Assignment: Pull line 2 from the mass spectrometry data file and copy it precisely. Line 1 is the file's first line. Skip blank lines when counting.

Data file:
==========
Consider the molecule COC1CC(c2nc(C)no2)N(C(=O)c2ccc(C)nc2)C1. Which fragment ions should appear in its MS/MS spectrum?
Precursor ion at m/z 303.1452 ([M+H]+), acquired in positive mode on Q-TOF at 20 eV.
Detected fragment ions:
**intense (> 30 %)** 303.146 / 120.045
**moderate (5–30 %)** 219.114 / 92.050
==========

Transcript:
Precursor ion at m/z 303.1452 ([M+H]+), acquired in positive mode on Q-TOF at 20 eV.